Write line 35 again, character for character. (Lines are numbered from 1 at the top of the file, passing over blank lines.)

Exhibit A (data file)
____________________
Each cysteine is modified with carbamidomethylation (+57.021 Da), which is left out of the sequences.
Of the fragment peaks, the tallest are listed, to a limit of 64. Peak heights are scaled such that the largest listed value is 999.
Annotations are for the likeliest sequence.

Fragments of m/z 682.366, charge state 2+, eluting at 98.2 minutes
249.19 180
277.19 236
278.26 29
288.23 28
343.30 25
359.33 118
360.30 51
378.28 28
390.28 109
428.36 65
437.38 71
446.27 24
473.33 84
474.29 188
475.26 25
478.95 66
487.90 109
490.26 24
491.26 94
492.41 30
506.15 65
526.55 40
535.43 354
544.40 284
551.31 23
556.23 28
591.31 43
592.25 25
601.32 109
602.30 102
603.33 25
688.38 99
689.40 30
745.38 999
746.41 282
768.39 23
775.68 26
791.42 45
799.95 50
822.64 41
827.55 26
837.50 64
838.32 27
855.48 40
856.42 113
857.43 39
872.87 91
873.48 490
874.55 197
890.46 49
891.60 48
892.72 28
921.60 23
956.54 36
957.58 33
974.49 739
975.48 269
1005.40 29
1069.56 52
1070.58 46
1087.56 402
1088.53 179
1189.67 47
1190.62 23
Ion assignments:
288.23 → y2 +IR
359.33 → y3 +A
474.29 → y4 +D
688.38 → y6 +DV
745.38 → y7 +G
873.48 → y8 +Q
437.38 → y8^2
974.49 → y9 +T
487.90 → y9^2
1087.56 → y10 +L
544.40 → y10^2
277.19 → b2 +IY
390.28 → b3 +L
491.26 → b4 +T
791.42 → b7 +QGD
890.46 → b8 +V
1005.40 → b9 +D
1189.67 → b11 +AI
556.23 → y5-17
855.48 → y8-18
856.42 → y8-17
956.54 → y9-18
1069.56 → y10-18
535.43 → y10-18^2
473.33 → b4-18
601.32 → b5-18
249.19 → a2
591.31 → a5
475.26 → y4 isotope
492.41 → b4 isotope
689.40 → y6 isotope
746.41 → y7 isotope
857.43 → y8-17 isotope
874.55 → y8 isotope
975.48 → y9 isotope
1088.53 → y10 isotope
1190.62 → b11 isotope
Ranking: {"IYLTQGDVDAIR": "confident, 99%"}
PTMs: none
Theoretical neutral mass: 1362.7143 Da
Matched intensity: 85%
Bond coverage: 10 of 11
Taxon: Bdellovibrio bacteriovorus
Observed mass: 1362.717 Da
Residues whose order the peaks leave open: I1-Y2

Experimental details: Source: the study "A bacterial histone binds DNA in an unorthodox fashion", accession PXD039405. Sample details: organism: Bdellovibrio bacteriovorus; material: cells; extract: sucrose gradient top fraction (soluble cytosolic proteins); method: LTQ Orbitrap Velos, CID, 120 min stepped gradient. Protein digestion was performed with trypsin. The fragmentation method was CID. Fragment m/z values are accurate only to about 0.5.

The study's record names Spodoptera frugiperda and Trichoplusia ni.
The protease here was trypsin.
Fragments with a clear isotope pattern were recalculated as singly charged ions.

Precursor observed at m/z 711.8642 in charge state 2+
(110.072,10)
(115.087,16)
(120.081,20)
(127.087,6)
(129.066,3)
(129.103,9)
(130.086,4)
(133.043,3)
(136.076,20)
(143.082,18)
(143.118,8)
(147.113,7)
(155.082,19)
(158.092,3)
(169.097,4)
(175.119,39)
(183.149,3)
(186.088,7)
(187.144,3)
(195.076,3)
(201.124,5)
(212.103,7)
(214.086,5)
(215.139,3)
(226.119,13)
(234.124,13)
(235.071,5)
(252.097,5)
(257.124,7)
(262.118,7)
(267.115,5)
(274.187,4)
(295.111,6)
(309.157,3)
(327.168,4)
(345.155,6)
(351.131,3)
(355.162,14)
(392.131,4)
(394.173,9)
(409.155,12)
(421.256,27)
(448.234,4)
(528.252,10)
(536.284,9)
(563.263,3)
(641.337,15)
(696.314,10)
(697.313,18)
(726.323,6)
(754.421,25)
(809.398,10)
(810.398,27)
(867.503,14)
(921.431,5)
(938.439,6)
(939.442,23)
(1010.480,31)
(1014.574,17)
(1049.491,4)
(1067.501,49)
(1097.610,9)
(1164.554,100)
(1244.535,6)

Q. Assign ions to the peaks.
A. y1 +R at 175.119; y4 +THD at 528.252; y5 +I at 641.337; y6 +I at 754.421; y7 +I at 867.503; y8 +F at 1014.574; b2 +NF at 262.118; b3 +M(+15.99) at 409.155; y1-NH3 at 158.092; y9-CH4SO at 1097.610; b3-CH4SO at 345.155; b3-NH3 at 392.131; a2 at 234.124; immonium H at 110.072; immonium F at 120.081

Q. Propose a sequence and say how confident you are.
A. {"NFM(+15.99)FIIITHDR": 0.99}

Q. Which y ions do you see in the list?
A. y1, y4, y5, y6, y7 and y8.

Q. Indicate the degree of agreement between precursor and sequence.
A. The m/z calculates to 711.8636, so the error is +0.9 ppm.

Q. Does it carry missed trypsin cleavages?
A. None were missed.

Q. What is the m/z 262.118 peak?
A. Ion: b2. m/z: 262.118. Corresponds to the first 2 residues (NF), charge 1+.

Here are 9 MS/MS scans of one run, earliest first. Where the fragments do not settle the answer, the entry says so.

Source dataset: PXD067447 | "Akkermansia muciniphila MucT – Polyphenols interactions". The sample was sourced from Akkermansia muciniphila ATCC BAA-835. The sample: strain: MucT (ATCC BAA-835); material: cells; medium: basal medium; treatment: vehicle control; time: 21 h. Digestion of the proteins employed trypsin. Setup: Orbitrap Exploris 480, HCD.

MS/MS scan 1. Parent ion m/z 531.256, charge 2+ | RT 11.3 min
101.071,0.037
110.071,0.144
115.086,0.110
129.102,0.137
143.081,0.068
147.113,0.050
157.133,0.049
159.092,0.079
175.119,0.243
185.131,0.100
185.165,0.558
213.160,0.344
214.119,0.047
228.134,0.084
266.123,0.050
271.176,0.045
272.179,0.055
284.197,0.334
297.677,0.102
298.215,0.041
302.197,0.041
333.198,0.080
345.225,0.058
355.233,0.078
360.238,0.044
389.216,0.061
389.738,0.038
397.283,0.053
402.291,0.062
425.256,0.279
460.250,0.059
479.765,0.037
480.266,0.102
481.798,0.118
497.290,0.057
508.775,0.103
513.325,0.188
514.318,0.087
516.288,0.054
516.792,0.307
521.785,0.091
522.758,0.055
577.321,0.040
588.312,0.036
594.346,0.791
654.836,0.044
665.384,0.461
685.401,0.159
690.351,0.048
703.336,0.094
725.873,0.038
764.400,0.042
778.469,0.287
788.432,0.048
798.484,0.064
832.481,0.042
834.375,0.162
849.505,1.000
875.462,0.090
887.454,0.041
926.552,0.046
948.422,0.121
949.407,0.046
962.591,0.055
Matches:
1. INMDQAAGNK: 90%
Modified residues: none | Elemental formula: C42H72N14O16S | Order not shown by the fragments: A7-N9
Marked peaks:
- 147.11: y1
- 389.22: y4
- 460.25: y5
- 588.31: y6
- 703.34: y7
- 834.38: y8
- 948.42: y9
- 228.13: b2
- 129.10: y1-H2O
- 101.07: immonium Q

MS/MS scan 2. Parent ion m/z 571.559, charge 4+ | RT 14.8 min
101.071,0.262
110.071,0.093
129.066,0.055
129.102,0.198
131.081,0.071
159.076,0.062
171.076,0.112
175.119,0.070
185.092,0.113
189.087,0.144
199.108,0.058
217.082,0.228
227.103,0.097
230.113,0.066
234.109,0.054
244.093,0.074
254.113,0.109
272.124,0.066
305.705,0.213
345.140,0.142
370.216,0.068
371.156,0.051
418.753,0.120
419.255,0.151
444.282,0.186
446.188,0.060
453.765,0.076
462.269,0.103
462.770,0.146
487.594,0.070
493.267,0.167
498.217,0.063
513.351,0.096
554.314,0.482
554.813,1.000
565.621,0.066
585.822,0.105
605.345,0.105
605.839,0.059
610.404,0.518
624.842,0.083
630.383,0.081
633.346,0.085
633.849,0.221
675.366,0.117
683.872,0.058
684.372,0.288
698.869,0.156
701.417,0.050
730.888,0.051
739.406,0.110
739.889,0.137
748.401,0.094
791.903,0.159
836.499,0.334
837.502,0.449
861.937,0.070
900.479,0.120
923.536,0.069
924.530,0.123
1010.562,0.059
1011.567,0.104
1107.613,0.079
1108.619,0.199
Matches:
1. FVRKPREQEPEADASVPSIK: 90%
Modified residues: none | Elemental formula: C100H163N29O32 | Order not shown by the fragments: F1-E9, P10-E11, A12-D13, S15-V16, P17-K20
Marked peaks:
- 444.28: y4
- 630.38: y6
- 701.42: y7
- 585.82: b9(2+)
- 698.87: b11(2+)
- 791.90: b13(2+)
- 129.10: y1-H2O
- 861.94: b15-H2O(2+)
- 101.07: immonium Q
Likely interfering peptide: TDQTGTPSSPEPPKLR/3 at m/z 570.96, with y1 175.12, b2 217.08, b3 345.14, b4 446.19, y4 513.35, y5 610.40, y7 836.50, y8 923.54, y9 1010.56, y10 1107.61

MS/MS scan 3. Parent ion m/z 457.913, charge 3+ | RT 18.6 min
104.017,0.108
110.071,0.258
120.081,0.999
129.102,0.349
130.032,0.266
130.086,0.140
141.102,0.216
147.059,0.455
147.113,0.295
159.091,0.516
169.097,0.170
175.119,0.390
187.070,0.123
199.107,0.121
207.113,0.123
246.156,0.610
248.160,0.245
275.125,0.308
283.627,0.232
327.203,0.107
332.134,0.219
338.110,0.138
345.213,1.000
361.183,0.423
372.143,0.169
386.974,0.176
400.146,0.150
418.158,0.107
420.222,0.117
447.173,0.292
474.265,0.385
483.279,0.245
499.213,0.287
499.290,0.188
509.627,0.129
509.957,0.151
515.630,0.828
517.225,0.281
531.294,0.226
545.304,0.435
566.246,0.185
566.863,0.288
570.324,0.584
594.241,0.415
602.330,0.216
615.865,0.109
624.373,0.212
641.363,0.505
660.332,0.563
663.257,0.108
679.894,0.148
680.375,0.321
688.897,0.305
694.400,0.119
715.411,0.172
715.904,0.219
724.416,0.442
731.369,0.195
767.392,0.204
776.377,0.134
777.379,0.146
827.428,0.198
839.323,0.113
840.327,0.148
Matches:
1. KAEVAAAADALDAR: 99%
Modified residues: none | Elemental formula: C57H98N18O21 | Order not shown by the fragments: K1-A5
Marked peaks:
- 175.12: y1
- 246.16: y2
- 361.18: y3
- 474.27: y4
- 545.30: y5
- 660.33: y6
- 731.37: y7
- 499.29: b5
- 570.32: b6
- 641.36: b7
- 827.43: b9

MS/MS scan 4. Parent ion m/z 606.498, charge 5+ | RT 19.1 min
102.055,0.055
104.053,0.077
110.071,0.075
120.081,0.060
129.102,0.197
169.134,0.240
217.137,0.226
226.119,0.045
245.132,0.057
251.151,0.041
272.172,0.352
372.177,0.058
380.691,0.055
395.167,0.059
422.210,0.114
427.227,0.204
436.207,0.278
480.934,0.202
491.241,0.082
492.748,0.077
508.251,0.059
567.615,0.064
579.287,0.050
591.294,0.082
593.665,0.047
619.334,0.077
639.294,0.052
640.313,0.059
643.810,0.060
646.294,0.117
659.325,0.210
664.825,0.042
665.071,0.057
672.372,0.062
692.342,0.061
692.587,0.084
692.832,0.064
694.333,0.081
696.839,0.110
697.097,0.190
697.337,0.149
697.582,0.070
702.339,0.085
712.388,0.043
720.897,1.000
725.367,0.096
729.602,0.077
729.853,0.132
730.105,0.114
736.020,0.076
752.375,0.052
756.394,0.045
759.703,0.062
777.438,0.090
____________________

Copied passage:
603.33 25